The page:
In the DMM shown in Figures 4 and 5 the red terminal is inserted in the hole to the right of the common (com) terminal, but for measuring current (based on its value if it is in the order of amps or much smaller) the other two holes are used.

It is always safer to use the higher current terminal first (the one on the left) before using the middle terminal for higher precision. In this way, you do not subject the fine meter to a current much larger than its capacity, which can damage the meter (or blow its fuse).

Figure 4 Typical digital multimeter (DMM).

Figure 5 Selector switch and the display of a typical DMM.

In the multimeter of Figure 4 the switch can be positioned to off, when the meter is not in use, or it can be set for AC voltage, DC voltage, small DC voltage (mV), resistance (ohm, Ω), and current (Ampere A, milliamp mA, and μA micro-amp). There is one more selection for the diode (test).

Better DMMs have four digits, as shown in Figure 5. Some cheaper DMMs have only three digits. Normally, on the basis of the measured values, the scale is automatically adjusted; for instance, in Figure 5 the scale is automatically set to kΩ (appearing on the screen).

## Measuring Resistance using Digital Multimeter

A resistor’s resistance or the resistance of the part of a circuit can be measured by an ohmmeter or a multimeter. An ohmmeter or the ohmmeter part of a multimeter works based on measuring the current in a circuit where the item to be measured constitutes the main load of that circuit.

Nevertheless, the graduations are made in terms of resistance values, not current values. In this sense, the following differences exist between an ohmmeter and a voltmeter or ammeter:

1. An ohmmeter needs a battery to power its circuit, whereas for measuring current or voltage, no battery is needed because there is already a current (when the switch is closed).
2. Because current is measured, using Ohm’s law, for a smaller resistance, there is a large current and for a larger resistance, the current is smaller. This necessitates that the zero reading for resistance (in an analog meter) be at the extreme right side of the scale (the highest current) and the larger resistance values are on the left side.
3. Because the ohmmeter battery loses its strength with time, an ohmmeter has a zero adjustment knob that is used to bring the needle to zero reading. It is always necessary to adjust the zero reading before any measurement is made with an analog ohmmeter. This can be done by directly putting together the ends of the two leads, then turn the adjustment knob to bring the needle to zero.
4. Measuring resistance must always be performed when the power to a circuit (the resistance of a part of which is to be measured) is turned off. Otherwise, the reading will be erroneous.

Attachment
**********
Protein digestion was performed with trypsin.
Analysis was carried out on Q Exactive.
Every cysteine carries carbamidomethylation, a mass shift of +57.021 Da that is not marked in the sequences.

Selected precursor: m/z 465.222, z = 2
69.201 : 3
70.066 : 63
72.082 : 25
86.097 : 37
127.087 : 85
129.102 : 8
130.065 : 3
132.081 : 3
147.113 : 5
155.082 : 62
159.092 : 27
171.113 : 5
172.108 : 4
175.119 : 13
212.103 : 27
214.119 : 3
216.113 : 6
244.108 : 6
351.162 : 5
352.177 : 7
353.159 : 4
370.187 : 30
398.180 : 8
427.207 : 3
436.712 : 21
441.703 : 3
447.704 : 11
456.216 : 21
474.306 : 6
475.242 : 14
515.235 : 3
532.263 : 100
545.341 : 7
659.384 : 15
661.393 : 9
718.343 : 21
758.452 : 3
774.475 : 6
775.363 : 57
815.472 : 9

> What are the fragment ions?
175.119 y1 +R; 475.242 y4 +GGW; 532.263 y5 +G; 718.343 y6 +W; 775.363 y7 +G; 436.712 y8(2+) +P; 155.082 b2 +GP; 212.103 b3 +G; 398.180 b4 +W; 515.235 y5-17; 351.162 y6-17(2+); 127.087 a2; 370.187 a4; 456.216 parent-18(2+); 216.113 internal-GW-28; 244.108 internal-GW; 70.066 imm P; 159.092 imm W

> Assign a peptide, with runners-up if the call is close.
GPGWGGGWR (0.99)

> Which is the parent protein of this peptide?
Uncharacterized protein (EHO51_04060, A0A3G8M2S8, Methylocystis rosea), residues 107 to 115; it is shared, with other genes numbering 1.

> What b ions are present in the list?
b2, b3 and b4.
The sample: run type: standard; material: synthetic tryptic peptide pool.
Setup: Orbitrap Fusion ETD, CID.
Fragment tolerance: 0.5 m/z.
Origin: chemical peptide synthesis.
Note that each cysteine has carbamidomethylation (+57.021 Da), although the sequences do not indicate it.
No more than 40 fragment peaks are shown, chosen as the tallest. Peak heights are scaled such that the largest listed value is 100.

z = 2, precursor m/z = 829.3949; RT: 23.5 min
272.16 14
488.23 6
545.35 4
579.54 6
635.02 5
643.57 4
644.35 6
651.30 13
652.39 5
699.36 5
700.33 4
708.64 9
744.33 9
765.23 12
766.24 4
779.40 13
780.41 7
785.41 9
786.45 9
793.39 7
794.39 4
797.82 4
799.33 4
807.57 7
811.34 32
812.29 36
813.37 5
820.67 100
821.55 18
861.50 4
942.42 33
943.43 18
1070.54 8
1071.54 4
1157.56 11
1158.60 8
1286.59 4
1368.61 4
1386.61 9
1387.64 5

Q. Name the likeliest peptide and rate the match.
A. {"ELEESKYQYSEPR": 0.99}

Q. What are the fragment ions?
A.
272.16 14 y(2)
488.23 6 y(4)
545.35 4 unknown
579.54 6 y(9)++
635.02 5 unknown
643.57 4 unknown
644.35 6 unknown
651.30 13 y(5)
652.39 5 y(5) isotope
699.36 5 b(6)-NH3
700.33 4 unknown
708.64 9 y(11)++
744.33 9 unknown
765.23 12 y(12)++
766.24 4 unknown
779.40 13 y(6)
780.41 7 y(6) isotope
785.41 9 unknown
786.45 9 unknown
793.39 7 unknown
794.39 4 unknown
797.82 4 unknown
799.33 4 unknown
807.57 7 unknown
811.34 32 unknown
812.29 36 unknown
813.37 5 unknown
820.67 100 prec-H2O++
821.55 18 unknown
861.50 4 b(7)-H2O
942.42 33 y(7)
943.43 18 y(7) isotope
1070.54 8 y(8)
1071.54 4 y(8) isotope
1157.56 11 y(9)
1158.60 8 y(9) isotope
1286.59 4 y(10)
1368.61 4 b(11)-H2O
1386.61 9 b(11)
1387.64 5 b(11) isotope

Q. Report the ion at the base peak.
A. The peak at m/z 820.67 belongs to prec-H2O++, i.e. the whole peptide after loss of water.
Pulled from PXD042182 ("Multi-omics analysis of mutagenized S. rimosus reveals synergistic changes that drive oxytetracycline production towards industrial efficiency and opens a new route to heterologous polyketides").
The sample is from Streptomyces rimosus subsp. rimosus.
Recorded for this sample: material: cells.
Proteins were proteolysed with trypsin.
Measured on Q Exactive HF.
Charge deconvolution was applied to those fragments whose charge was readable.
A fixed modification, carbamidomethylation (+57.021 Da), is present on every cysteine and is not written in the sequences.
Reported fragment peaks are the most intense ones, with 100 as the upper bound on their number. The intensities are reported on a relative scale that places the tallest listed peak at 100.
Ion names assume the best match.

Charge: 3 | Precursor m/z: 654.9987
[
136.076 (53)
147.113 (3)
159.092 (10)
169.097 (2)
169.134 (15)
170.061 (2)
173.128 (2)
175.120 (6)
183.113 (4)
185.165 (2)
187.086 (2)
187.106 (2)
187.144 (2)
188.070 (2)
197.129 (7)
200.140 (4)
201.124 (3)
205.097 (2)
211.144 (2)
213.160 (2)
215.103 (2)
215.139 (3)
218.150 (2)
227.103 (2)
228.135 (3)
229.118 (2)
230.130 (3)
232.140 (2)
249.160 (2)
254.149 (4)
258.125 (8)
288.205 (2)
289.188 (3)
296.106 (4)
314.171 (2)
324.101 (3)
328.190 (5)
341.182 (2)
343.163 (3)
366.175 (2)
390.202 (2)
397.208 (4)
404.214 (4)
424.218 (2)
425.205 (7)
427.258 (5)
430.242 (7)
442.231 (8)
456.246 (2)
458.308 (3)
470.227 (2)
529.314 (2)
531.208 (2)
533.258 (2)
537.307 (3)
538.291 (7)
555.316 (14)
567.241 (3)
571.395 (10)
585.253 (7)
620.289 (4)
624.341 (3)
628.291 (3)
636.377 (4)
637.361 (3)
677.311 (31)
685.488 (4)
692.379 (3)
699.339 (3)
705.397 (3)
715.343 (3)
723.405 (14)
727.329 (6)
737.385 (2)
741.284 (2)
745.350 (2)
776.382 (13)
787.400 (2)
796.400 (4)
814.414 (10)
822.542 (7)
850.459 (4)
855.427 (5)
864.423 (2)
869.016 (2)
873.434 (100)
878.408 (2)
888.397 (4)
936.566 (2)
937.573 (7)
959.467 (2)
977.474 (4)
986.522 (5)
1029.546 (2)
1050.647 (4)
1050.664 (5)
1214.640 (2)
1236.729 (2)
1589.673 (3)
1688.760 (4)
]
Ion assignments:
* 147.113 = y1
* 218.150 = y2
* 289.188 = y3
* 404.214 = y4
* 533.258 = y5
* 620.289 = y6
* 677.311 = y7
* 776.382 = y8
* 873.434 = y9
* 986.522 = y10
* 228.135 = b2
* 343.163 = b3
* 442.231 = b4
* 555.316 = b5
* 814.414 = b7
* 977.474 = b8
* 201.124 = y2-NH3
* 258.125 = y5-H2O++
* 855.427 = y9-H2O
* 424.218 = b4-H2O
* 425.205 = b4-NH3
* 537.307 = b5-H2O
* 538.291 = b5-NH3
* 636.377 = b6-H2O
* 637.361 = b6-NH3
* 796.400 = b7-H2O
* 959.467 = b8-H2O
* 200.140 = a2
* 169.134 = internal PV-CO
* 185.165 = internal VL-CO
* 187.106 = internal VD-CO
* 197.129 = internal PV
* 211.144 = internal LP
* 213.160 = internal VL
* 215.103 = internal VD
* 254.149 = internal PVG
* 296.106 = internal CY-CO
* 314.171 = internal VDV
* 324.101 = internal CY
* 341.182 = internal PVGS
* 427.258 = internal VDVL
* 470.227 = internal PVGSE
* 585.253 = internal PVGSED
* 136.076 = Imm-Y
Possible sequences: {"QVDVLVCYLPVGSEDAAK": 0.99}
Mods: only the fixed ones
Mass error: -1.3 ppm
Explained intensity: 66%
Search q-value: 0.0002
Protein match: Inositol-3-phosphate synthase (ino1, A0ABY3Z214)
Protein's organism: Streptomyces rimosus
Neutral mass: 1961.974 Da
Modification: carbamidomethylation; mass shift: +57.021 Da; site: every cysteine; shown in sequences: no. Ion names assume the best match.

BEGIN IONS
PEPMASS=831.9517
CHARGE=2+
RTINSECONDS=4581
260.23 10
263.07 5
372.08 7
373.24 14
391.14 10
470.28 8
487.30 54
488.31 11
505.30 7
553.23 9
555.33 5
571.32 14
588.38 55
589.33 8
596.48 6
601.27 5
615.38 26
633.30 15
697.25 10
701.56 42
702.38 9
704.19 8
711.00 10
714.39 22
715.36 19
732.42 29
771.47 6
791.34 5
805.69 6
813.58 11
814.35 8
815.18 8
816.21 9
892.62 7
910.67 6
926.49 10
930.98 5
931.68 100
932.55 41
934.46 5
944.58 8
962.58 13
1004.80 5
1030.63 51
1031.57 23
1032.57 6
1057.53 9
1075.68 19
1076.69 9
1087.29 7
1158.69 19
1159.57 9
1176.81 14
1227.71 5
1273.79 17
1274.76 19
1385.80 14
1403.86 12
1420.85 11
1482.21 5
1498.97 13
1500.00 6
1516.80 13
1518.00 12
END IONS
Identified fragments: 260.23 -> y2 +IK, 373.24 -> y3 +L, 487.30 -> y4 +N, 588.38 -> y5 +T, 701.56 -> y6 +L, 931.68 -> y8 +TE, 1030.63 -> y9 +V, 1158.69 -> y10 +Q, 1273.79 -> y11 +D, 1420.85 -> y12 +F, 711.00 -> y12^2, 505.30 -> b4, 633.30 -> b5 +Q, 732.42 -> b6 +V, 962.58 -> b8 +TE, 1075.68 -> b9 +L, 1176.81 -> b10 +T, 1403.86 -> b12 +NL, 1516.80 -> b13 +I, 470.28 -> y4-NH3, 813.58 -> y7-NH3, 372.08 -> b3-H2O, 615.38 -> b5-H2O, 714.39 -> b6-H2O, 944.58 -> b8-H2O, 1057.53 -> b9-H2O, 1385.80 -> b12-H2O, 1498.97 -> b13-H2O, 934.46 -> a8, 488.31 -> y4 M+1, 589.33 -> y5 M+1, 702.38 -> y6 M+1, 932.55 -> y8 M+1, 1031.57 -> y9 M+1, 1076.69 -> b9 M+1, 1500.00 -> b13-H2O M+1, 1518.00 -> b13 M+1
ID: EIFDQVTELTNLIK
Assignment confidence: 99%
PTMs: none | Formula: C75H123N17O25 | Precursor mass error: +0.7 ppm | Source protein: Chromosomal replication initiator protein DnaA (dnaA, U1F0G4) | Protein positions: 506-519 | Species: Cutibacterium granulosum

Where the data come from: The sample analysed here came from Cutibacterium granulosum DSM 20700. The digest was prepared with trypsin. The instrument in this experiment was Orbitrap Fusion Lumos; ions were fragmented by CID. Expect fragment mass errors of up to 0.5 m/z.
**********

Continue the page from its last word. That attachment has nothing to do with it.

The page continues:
An ohmmeter can be used for measuring and verifying the value of any resistor or resistive element. In addition, it can be used for checking the continuity of a circuit to see if any part of a circuit is open or there is any short (two points unnecessarily contacting) in the circuit.

When measuring the resistance of the part of a circuit, the power to the circuit must be off.

## Checking a Capacitor and an Inductor with an Ohmmeter

An ohmmeter (usually, only analog meters) can also be used to check if a capacitor is good or damaged. If a capacitor is damaged, it either becomes short (when the two plates of the capacitor contact each other) or open (contacts are lost).

To check a capacitor, it is connected to an ohmmeter. If it is short, then it shows a high current (near zero resistance) and the meter needle stays at the same point.

If it is open, then it shows a very high resistance (the needle stays in the very left side of the meter). If the capacitor is good, the needle of the meter quickly moves to the right and slowly goes back to the left.

In a similar way, we can use an ohmmeter to see if an inductor is fine or if it is damaged. A digital or an analog multimeter can be used.

Note that in a DMM when the value to be measured is beyond the range of values selected an overload sign will appear on the screen by the letters “OL” as shown in Figure 6.

Specifically, when measuring resistance, an open circuit (equivalent to a very high resistance measured) is realized if the meter shows OL.

An inductor can be shorted or can be open. If after connecting its two ends to an ohmmeter high resistance is noticed, then it is open. A short inductor shows zero resistance. A good inductor shows a small value of resistance but not zero.

Figure 6 Very high-value resistance or an open circuit.